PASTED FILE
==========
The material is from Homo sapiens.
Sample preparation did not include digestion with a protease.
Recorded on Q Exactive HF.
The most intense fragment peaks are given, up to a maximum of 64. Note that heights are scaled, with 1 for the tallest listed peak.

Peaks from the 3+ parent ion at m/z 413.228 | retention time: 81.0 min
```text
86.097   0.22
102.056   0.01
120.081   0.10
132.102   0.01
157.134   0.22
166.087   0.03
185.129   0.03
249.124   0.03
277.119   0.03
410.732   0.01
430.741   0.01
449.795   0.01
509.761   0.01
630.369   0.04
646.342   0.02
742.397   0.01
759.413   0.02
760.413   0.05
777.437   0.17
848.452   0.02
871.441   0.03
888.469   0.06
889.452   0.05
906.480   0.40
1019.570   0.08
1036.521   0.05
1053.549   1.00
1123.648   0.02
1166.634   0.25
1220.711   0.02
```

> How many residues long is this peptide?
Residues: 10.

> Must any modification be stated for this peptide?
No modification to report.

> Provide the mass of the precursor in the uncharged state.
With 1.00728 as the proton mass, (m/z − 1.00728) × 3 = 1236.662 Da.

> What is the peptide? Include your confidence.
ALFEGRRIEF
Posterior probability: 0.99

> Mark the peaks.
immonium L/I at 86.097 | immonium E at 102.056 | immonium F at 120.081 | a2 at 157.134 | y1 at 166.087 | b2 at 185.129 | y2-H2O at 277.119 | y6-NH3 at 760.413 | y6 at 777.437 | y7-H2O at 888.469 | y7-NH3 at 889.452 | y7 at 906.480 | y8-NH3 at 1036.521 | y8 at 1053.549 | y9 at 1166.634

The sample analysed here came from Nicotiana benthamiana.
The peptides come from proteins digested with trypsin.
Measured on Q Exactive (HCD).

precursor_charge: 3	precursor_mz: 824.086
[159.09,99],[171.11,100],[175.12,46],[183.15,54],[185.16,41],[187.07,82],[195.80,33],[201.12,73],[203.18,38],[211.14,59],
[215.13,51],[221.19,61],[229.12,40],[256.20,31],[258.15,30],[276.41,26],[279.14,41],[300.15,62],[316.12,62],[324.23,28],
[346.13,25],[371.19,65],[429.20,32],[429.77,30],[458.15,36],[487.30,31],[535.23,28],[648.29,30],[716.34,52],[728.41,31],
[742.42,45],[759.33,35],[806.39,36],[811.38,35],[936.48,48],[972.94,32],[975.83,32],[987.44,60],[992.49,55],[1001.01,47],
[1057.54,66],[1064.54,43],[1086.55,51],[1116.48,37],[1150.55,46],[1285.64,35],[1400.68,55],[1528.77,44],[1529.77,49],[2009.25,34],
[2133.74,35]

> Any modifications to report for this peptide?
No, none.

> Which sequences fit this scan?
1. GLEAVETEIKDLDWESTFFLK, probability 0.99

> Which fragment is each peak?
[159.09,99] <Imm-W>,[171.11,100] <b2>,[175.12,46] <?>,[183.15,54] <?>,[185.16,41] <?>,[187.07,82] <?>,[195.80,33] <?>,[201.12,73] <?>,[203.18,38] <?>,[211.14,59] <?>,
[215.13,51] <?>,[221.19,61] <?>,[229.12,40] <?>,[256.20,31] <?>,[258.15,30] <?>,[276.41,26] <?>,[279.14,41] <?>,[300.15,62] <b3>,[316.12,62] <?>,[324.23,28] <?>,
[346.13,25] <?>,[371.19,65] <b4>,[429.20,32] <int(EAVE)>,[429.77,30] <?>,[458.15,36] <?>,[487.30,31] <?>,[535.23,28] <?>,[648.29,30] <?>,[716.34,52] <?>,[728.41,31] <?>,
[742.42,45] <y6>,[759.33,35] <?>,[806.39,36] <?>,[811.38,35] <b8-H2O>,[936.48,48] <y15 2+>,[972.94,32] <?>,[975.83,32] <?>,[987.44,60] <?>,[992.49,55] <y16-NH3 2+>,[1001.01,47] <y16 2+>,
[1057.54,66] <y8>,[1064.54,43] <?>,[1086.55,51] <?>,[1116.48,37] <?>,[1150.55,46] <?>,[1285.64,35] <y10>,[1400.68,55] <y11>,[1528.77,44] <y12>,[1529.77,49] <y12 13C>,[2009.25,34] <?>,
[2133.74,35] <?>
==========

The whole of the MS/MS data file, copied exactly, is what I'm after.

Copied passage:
The material is from Homo sapiens.
Sample preparation did not include digestion with a protease.
Recorded on Q Exactive HF.
The most intense fragment peaks are given, up to a maximum of 64. Note that heights are scaled, with 1 for the tallest listed peak.

Peaks from the 3+ parent ion at m/z 413.228 | retention time: 81.0 min
```text
86.097   0.22
102.056   0.01
120.081   0.10
132.102   0.01
157.134   0.22
166.087   0.03
185.129   0.03
249.124   0.03
277.119   0.03
410.732   0.01
430.741   0.01
449.795   0.01
509.761   0.01
630.369   0.04
646.342   0.02
742.397   0.01
759.413   0.02
760.413   0.05
777.437   0.17
848.452   0.02
871.441   0.03
888.469   0.06
889.452   0.05
906.480   0.40
1019.570   0.08
1036.521   0.05
1053.549   1.00
1123.648   0.02
1166.634   0.25
1220.711   0.02
```

> How many residues long is this peptide?
Residues: 10.

> Must any modification be stated for this peptide?
No modification to report.

> Provide the mass of the precursor in the uncharged state.
With 1.00728 as the proton mass, (m/z − 1.00728) × 3 = 1236.662 Da.

> What is the peptide? Include your confidence.
ALFEGRRIEF
Posterior probability: 0.99

> Mark the peaks.
immonium L/I at 86.097 | immonium E at 102.056 | immonium F at 120.081 | a2 at 157.134 | y1 at 166.087 | b2 at 185.129 | y2-H2O at 277.119 | y6-NH3 at 760.413 | y6 at 777.437 | y7-H2O at 888.469 | y7-NH3 at 889.452 | y7 at 906.480 | y8-NH3 at 1036.521 | y8 at 1053.549 | y9 at 1166.634

The sample analysed here came from Nicotiana benthamiana.
The peptides come from proteins digested with trypsin.
Measured on Q Exactive (HCD).

precursor_charge: 3	precursor_mz: 824.086
[159.09,99],[171.11,100],[175.12,46],[183.15,54],[185.16,41],[187.07,82],[195.80,33],[201.12,73],[203.18,38],[211.14,59],
[215.13,51],[221.19,61],[229.12,40],[256.20,31],[258.15,30],[276.41,26],[279.14,41],[300.15,62],[316.12,62],[324.23,28],
[346.13,25],[371.19,65],[429.20,32],[429.77,30],[458.15,36],[487.30,31],[535.23,28],[648.29,30],[716.34,52],[728.41,31],
[742.42,45],[759.33,35],[806.39,36],[811.38,35],[936.48,48],[972.94,32],[975.83,32],[987.44,60],[992.49,55],[1001.01,47],
[1057.54,66],[1064.54,43],[1086.55,51],[1116.48,37],[1150.55,46],[1285.64,35],[1400.68,55],[1528.77,44],[1529.77,49],[2009.25,34],
[2133.74,35]

> Any modifications to report for this peptide?
No, none.

> Which sequences fit this scan?
1. GLEAVETEIKDLDWESTFFLK, probability 0.99

> Which fragment is each peak?
[159.09,99] <Imm-W>,[171.11,100] <b2>,[175.12,46] <?>,[183.15,54] <?>,[185.16,41] <?>,[187.07,82] <?>,[195.80,33] <?>,[201.12,73] <?>,[203.18,38] <?>,[211.14,59] <?>,
[215.13,51] <?>,[221.19,61] <?>,[229.12,40] <?>,[256.20,31] <?>,[258.15,30] <?>,[276.41,26] <?>,[279.14,41] <?>,[300.15,62] <b3>,[316.12,62] <?>,[324.23,28] <?>,
[346.13,25] <?>,[371.19,65] <b4>,[429.20,32] <int(EAVE)>,[429.77,30] <?>,[458.15,36] <?>,[487.30,31] <?>,[535.23,28] <?>,[648.29,30] <?>,[716.34,52] <?>,[728.41,31] <?>,
[742.42,45] <y6>,[759.33,35] <?>,[806.39,36] <?>,[811.38,35] <b8-H2O>,[936.48,48] <y15 2+>,[972.94,32] <?>,[975.83,32] <?>,[987.44,60] <?>,[992.49,55] <y16-NH3 2+>,[1001.01,47] <y16 2+>,
[1057.54,66] <y8>,[1064.54,43] <?>,[1086.55,51] <?>,[1116.48,37] <?>,[1150.55,46] <?>,[1285.64,35] <y10>,[1400.68,55] <y11>,[1528.77,44] <y12>,[1529.77,49] <y12 13C>,[2009.25,34] <?>,
[2133.74,35] <?>